In the 1980s and 90s, "tough-on-crime" legislators held enough sway to pass draconian sentencing schemes that exponentially increased the number of Americans behind bars — mostly by sentencing nonviolent drug offenders to lengthy terms once reserved only for violent criminals. However, despite an 1,100 percent increase of drug offenders in prisons and jails over the last 25 years, the use of illegal drugs has remained steady. (Not to mention that drug-related harm has increased dramatically, as overdose deaths more than tripled from 1990 to 2005.)
Today, the public's attitudes about drugs have shifted. In 1989, when a Gallup poll posed the question, "What do you think is the most important problem facing this country today?" Twenty-six percent of respondents answered "Drugs; drug abuse." From 2004-2007, only 1 percent gave the same answer. Meanwhile, according to a Zogby poll released yesterday, 76 percent of Americans believe the "War on Drugs" is failing.
But we're still stuck with the same cruel and counterproductive policies. Unfortunately, too few leaders have had the political courage to take on the task of dismantling the vast prison-industrial complex that destroys millions of lives and pilfers hundreds of billions of taxpayer dollars every year. It's up to us to tell them how and why it is not only possible, but necessary.
A few recent reports by the ACLU's allies offer valuable resources for those of us working for human rights in our nation's criminal justice system:
Correcting Course, a new report by Families Against Mandatory Minimums (FAMM), describes how Congress repealed mandatory minimum sentences for drug offenses in 1970, yet weren't punished at the ballot box. It also includes comprehensive strategies for how Congress can repeal these ineffective laws today.
FAMM concurrently released a new poll finding that not only do a large majority of Americans oppose mandatory minimums, but that they will vote for candidates who would eliminate them for nonviolent crimes. The numbers speak volumes about the public's appetite for sentencing reform:
- 78 percent of Americans agree that courts — not Congress — should determine an individual's prison sentence
- 59 percent oppose mandatory minimum sentences for nonviolent offenders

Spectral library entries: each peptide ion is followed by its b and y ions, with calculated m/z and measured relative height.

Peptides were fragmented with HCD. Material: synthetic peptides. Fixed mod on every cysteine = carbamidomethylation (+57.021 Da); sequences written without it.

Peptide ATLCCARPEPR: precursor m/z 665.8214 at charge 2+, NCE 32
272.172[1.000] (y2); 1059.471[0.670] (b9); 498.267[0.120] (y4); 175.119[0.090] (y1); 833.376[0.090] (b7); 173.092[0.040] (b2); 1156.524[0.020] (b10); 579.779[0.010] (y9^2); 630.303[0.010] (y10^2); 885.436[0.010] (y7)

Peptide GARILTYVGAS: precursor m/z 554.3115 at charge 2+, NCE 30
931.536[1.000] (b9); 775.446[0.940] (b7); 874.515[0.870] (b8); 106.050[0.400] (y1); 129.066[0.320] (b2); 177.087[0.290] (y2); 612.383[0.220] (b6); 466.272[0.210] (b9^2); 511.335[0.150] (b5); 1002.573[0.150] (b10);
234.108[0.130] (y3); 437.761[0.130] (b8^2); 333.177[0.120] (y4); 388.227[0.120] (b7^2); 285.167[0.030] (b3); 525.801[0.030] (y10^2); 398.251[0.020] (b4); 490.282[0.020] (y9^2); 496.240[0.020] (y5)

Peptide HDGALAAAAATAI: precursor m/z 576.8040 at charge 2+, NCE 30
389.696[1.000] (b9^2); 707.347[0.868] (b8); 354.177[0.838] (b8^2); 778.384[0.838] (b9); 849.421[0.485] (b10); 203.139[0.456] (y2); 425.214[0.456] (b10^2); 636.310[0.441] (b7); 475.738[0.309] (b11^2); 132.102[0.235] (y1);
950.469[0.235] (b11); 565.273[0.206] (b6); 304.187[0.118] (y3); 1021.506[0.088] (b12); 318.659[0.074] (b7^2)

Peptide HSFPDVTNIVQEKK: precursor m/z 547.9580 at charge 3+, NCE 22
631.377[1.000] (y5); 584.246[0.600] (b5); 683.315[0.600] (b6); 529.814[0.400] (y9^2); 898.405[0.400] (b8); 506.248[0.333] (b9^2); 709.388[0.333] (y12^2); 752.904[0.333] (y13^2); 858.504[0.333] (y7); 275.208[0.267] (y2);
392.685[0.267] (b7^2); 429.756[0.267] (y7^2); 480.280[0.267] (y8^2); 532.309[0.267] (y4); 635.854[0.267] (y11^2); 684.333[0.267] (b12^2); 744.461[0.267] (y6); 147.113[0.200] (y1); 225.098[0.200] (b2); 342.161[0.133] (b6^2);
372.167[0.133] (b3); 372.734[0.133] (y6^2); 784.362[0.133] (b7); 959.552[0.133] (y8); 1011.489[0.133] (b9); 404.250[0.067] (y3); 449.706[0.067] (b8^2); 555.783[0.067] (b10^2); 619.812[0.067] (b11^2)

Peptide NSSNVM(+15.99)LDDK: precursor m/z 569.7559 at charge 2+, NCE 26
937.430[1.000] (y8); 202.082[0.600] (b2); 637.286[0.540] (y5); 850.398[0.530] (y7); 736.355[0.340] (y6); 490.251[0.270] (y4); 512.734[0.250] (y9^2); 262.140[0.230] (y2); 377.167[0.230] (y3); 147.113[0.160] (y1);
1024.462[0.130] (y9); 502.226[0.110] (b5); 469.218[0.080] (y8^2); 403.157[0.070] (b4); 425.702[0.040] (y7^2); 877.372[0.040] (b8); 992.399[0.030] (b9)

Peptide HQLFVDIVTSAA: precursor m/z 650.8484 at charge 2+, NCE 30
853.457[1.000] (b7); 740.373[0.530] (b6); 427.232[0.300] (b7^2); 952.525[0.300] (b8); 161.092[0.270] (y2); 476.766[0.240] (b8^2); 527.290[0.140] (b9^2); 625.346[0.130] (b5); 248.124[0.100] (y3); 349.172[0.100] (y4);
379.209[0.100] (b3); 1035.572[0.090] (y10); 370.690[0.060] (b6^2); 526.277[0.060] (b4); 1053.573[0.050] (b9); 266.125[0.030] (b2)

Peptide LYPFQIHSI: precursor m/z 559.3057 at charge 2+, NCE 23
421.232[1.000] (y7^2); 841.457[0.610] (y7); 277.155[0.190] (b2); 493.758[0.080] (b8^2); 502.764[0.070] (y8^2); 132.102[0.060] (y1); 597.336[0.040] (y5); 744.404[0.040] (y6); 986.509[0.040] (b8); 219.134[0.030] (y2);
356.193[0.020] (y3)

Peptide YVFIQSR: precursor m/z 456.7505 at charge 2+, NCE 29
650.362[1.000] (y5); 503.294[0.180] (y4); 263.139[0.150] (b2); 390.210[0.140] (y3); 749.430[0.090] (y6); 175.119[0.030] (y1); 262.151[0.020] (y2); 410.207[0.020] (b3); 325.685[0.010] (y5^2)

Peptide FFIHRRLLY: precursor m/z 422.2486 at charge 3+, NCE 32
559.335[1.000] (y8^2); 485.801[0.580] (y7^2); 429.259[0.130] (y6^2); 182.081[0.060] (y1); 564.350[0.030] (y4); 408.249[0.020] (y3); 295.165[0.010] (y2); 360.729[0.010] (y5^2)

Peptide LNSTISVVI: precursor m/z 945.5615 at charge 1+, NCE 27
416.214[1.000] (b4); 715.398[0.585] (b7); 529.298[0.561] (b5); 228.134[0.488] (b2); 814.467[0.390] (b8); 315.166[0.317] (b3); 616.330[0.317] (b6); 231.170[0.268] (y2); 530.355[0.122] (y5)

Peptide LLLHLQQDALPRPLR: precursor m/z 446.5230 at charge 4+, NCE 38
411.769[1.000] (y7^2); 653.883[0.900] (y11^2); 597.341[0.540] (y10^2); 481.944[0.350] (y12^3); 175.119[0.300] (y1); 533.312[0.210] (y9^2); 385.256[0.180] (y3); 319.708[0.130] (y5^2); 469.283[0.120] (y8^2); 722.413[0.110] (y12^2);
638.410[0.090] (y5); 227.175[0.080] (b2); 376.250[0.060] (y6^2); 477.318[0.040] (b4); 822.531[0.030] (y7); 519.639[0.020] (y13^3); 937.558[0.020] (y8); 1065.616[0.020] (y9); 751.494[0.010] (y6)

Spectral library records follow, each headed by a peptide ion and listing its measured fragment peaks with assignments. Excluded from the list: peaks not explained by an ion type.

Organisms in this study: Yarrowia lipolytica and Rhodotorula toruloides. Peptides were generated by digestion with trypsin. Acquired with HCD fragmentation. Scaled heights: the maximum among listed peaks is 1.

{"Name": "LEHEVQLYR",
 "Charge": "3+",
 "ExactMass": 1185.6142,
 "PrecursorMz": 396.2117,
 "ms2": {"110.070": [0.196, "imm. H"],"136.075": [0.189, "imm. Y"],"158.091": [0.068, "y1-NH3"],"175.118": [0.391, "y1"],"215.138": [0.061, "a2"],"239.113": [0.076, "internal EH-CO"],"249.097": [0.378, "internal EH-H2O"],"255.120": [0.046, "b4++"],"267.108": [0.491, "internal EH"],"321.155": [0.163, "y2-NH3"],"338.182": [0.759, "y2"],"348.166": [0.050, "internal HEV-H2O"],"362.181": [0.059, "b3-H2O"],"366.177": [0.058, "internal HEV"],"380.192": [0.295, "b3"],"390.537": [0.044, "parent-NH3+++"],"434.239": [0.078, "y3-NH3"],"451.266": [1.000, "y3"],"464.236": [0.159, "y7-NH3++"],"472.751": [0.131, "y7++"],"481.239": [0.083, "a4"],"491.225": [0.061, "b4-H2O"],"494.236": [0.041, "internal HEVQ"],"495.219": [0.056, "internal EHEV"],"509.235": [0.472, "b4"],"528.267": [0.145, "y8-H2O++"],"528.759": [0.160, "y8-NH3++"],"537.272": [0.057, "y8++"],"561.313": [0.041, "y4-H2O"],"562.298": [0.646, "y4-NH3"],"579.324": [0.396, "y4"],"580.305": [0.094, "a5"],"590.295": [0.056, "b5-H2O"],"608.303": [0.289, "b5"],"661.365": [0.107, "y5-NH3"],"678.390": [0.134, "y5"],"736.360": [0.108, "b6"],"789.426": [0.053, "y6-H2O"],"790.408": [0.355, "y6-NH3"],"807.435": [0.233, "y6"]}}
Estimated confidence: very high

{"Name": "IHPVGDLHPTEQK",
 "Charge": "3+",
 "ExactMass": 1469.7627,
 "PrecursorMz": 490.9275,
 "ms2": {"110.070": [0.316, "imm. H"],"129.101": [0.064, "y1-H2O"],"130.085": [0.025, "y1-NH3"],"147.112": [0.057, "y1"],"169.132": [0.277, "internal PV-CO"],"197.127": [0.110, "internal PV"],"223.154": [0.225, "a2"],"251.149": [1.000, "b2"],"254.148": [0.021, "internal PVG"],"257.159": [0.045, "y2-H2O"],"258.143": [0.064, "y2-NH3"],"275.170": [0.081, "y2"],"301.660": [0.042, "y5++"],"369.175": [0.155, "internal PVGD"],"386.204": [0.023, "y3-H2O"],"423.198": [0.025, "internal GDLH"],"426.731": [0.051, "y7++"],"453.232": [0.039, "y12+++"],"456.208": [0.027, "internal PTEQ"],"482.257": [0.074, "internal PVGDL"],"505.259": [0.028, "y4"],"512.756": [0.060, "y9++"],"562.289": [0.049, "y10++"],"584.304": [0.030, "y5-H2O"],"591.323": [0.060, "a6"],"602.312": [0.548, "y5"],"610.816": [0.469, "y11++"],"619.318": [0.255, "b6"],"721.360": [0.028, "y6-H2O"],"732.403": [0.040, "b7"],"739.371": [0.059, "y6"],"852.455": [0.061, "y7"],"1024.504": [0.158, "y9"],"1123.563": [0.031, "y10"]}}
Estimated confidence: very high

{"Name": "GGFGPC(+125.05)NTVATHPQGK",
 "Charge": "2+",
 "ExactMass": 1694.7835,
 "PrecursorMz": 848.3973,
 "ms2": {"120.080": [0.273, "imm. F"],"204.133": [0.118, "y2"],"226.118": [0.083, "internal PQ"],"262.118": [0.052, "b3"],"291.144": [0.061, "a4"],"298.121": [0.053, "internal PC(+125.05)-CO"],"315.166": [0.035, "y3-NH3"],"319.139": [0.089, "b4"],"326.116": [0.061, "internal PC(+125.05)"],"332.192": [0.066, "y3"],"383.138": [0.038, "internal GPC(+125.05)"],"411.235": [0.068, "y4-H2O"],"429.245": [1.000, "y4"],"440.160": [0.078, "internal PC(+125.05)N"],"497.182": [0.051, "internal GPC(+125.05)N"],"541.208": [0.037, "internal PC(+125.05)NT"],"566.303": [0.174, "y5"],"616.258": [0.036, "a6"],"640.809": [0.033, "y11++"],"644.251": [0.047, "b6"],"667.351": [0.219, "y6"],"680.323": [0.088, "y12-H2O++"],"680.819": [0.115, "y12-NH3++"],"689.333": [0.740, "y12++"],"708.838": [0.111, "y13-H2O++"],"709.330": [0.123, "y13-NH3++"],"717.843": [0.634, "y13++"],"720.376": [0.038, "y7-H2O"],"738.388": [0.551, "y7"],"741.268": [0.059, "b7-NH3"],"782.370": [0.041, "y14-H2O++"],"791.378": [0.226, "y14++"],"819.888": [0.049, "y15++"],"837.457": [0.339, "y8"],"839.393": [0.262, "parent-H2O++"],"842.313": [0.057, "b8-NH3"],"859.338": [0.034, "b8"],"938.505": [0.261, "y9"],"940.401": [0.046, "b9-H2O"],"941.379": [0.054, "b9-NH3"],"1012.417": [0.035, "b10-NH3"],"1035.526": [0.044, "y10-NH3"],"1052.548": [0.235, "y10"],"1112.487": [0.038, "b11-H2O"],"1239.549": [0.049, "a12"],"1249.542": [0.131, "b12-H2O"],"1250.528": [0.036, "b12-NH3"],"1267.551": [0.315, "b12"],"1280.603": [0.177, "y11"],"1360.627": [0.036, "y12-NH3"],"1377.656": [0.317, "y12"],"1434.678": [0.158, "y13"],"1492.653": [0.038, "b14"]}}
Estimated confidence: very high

- 57 percent said they would likely vote for a candidate for Congress who would eliminate all mandatory minimums for nonviolent crimes
- The Justice Policy's Institute's sweeping new report, Moving Target: A Decade of Resistance to the Prison Industrial Complex, examines the relationship between government, private interests and the use of imprisonment in the U.S.. The report describes the vast expansion of the prison-industrial complex over the past decade, its failure as an economic development tool, and insightfully analyzes the criminalization of drug use, poverty, mental illness, and immigration. It also discusses the use of specialized police forces to target specific crimes and populations, the public's growing support for police accountability, and the militarization of routine police work, which has been "largely driven by the drug war" (As cited in the report, there are more than 45,000 paramilitary "SWAT" deployments each year in the U.S. — most commonly to serve drug warrants — an increase of 1,400 percent over just the past 20 years.)
The report also describes the societal effects of disproportionate rates of arrest and incarceration of African-Americans — such as the fact that even though white youth are more likely than African-Americans to report selling drugs, African-American youth are arrested for drug offenses at nearly twice the rate of white youth.
Earlier last month, JPI also released a brief report demonstrating that in 2007 "areas with lower incarceration rates experienced greater crime reductions."
- Meanwhile, the Sentencing Project has just published a new edition of Reducing Racial Disparity in the Criminal Justice System, a comprehensive manual for criminal justice practitioners, policymakers, and community organizations that seek to develop effective solutions to address and reduce disparities. The manual identifies the most common causes of racial disparities in the criminal justice system, how disparities manifest at key points in the justice system, and provides strategies for addressing disparities at the law enforcement, pretrial, prosecution, sentencing, probation, and parole stages.
We're at a moment in sentencing history that presents a tremendous opportunity for systemic change. At the federal level, the Supreme Court's decisions in Kimbrough and Gall and the U.S. Sentencing Commission's decision to retroactively apply the reduction in crack cocaine sentencing guidelines signals a return to judicial discretion in federal sentencing. In addition, the confluence of ballooning state prison populations, budget shortfalls, and a newfound political willingness to be "smart-on-crime" presents unprecedented opportunities to halt the ever-increasing prison population. Overall, between 2004 and 2007, 22 states enacted legislative reforms to reduce their prison population by modifying sentencing or parole and probation schemes.
While encouraging, these developments have hardly made a dent in our nation's increasing prison population. At this period in history while we're painfully aware of the lost opportunity costs of having over seven million Americans living under the control of the criminal justice system, let's make sure these opportunities to undo the largest prison build-up in the history of the world aren't lost.